Re: One place I workded...
...thousands of numbers with 0 calls where ditched.
And then they tried invoking the DR plan using those "redundant" circuits :-)
51 posts • joined 6 Jun 2007
Teams generally works as well on Linux as on other platforms.
Which means that it's often pretty good - providing you don't have to use more than one Teams account. And know when to ignore the nags to download a client. And reboot when it loses your camera or microphone. Whether on Linux, MacOS or Windows.
As soon as you need to use two accounts (two companies, home and work, etc) you may enter the hell of being partly logged into both. Sometimes using the native application for one account and the browser for another might work. But sometimes the only fix is to delete all the 250 MB (!) of local Teams data and start again. At least that deletion is easy on Linux, no registry stuff to mess with.
Personally I prefer Jitsi, just click on the link of your choice and go. No need for an account or anything. If keen, you can run your own private server. WebRTC is close to a standard and hopefully will kill off the multitude of clients.
From the comments so far, I think the average Register reader must prefer something more complex!
I see this announcement as simplifying the installation, so that anyone capable of installing NOOBS or Buster on a raspberry Pi can now get a full-blown appliance.
One catch not mentioned in the article is that this is for Raspberry Pi 2/3/4, it does NOT work on Pi 0 or 1. Due to the different CPU architecture for Pi 0 and 1, Ubuntu Server does not run on those devices, and the appliances are based on that plus snap images. I suspect too that Pi 0 and 1 might be a bit underpowered, but might try NextCloud Pi on a 0 sometime.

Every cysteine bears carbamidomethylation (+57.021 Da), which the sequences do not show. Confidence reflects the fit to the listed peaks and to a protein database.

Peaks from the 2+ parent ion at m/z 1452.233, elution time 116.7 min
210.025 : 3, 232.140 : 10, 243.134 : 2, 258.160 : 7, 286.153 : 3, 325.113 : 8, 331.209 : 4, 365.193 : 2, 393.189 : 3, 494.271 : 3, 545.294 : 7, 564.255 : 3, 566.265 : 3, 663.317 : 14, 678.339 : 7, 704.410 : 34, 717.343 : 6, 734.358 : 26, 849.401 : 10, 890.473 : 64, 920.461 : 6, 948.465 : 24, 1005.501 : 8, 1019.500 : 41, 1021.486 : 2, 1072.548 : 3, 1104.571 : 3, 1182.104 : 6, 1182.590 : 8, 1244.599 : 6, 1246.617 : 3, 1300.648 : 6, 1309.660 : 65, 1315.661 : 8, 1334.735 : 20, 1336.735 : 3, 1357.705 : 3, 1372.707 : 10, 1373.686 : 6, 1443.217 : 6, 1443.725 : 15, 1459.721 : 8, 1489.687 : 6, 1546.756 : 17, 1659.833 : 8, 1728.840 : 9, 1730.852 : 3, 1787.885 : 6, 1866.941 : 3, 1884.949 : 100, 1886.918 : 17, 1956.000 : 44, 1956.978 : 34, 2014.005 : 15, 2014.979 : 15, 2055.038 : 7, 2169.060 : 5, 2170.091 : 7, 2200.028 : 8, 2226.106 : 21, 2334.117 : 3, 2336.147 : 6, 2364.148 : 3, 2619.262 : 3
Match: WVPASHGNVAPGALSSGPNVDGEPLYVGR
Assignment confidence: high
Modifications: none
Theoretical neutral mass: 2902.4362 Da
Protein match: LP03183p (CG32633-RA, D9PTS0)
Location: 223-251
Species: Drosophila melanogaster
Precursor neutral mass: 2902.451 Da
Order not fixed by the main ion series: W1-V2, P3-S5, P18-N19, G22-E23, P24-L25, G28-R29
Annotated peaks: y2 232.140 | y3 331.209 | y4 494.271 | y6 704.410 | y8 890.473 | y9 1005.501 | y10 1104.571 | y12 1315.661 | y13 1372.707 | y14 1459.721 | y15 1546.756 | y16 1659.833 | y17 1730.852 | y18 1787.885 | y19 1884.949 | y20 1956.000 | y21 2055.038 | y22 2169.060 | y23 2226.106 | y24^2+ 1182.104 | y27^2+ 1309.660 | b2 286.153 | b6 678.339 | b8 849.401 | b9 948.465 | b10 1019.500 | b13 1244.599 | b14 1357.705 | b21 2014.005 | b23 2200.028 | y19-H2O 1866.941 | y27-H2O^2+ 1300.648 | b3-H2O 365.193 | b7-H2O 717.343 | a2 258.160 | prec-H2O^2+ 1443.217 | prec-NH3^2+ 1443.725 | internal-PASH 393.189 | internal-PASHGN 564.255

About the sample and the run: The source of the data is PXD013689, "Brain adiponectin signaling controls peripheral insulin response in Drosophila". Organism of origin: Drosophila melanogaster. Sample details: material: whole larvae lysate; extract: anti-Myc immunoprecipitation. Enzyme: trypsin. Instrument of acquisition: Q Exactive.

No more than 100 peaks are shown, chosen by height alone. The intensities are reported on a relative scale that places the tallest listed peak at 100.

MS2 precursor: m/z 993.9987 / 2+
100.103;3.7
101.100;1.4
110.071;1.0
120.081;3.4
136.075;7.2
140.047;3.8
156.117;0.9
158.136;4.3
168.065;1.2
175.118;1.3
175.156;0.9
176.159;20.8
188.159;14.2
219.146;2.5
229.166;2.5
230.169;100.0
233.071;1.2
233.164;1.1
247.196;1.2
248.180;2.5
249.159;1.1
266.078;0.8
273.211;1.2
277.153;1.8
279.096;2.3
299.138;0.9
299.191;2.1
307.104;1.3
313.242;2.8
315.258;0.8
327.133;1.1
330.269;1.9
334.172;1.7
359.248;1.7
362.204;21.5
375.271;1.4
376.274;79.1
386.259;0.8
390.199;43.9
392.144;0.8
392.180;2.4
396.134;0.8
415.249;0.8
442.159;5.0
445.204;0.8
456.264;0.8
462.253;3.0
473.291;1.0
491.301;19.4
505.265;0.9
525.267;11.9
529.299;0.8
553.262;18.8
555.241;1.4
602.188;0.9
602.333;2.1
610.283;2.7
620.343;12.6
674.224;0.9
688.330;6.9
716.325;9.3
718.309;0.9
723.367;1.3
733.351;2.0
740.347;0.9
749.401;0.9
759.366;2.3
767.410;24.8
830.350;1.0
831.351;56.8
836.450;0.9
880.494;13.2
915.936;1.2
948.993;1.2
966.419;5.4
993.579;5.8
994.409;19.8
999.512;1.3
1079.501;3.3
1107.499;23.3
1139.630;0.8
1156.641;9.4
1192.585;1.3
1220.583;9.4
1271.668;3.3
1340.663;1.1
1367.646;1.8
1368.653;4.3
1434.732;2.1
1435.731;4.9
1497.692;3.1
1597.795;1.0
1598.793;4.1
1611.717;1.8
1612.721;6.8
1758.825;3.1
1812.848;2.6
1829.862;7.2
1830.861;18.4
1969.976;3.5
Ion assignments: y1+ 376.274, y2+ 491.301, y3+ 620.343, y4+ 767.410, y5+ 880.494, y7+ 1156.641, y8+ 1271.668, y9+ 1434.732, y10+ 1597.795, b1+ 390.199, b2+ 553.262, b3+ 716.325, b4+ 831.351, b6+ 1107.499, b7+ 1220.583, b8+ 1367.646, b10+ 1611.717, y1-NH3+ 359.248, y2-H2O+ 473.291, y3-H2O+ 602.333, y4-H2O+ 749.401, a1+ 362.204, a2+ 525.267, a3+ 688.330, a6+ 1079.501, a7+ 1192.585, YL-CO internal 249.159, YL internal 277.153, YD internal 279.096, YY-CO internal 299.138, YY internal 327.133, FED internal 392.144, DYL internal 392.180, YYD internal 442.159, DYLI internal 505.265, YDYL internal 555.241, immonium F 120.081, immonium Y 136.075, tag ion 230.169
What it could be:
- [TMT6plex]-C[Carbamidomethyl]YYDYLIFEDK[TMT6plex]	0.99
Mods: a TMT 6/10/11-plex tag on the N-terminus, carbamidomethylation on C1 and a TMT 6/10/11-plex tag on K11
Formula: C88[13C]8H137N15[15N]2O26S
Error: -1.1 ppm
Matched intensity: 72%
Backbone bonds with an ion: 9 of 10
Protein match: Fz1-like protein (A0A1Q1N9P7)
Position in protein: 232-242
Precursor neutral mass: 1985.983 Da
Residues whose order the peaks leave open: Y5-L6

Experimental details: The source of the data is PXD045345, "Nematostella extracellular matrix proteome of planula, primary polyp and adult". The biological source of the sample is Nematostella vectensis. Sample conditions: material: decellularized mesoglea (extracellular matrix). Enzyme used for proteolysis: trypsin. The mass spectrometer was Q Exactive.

It's certainly convenient to have the auto-updating snap packages so it stays up-to-date. Of course you have to trust Canonical and Nextcloud, but you are doing that already if you run their software.
Re PiHole - Adguard Home has a comparison of features https://github.com/AdguardTeam/AdGuardHome#comparison-pi-hole - I'm sure our lovely commentards will comment on the accuracy of that list.
I have a TalkTalk Sagem router, and found it is a bit confusing. There are two DNS settings, the one to alter is TalkTalk Wifi Hub" -> "Static DNS Server Configuration" which actually sets the DNS addresses sent by DHCP to connected devices. Set those to your preferred provider. Leave the "Internet Connectivity" DNS settings on 184.108.40.206 / 220.127.116.11 so the router itself gets DNS from TalkTalk,while your devices get it from elsewhere.
"Not supported" doesn't mean the device is vulnerable, just as "supported" doesn't mean it is secure. The survey states "57% of IoT devices are vulnerable to medium- or high-severity attacks" which is worrying. However it doesn't distinguish between the vulnerabilities due to poorly configured devices (which can be fixed quite easily) and vulnerabilities that require software update to fix.
I use KeePassXC, which is a native code fork of KeePass / KeePassX, but uses the same database format. That allows "CSV import from other password managers (e.g., LastPass) ".
KeePass v2.0 also states it imports from LastPass. https://keepass.info/help/base/importexport.html.
So have another look!
QuickFile https://www.quickfile.co.uk/home/pricing is free for up to 1000 transaction entries per year.
That includes any bank account transactions you choose to import into the system, but simple use by contractors should use far less than 1000.
It's a full online system for business accounting and invoicing.
The other advantage of a *good* HTML to PDF system is the ability to select multiple web pages, and combine them into a single PDF document, with sections in the correct order.
For example, try to print the NCSC CLoud Security Principles starting from https://www.ncsc.gov.uk/index/topic/151. Similarly try printing appropriate employment and tax pages. The next trick is to make it print double-sided.
I have - once- come across a system which would let you select the desired sections of a larger set of documents, then it would generate a single PDF of them all, in a suitable format for printing.
> isn't this still susceptible to man in the middle attacks?